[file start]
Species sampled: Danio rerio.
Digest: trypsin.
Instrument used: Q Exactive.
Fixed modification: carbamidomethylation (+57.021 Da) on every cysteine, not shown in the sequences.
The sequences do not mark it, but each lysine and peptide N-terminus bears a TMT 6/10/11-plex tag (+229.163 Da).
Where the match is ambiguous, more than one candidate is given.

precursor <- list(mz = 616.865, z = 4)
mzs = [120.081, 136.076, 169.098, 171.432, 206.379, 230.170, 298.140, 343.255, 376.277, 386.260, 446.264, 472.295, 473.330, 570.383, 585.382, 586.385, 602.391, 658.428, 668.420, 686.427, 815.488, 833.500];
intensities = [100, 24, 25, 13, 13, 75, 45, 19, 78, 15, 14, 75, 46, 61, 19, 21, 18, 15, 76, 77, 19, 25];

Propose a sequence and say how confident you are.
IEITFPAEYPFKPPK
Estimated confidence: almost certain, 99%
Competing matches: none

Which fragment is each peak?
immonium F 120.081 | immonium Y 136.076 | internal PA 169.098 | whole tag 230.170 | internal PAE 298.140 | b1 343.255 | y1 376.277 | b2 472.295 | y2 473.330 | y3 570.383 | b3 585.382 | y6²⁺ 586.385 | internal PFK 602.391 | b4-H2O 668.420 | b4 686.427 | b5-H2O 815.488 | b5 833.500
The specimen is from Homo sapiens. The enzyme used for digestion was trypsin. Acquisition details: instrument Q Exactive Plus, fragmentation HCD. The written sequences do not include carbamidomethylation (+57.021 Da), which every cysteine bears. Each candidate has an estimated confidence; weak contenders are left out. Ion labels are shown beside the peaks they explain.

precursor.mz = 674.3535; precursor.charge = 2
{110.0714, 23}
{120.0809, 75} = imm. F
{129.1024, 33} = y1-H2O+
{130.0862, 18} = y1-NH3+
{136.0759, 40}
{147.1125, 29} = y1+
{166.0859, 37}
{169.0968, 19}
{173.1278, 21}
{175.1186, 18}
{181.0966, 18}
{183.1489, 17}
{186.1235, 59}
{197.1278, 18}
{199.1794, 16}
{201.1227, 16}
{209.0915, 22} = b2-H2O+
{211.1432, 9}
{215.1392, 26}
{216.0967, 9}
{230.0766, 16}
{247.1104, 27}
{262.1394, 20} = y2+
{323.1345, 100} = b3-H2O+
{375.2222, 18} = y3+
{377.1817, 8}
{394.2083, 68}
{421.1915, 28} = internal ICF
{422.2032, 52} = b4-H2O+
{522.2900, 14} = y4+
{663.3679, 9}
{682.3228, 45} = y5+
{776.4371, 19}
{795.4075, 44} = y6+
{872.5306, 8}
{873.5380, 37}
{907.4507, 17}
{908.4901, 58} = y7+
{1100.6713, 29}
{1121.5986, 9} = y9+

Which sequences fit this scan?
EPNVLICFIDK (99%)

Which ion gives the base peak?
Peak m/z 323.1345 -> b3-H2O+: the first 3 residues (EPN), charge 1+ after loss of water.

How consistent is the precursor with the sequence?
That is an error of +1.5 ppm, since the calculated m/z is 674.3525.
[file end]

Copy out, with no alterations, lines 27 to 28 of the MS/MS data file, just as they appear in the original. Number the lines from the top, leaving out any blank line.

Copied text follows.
{175.1186, 18}
{181.0966, 18}